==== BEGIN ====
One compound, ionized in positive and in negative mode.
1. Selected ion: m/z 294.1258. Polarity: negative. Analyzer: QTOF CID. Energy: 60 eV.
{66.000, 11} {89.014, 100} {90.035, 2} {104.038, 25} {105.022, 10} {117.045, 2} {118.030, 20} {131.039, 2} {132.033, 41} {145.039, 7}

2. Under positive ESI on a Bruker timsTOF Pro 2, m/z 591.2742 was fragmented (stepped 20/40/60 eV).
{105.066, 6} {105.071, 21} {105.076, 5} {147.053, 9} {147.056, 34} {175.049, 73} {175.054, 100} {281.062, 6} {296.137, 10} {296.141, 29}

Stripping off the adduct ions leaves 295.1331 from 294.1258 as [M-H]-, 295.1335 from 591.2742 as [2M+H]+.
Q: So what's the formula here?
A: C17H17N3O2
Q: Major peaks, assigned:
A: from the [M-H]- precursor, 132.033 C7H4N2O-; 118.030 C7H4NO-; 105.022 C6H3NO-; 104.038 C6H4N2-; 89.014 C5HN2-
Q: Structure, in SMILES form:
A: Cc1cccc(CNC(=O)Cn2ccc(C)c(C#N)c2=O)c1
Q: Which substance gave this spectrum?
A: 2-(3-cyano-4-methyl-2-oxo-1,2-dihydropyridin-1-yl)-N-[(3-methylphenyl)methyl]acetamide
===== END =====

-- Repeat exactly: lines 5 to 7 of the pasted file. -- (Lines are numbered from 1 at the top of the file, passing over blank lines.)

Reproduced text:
{105.066, 6} {105.071, 21} {105.076, 5} {147.053, 9} {147.056, 34} {175.049, 73} {175.054, 100} {281.062, 6} {296.137, 10} {296.141, 29}

Stripping off the adduct ions leaves 295.1331 from 294.1258 as [M-H]-, 295.1335 from 591.2742 as [2M+H]+.
Q: So what's the formula here?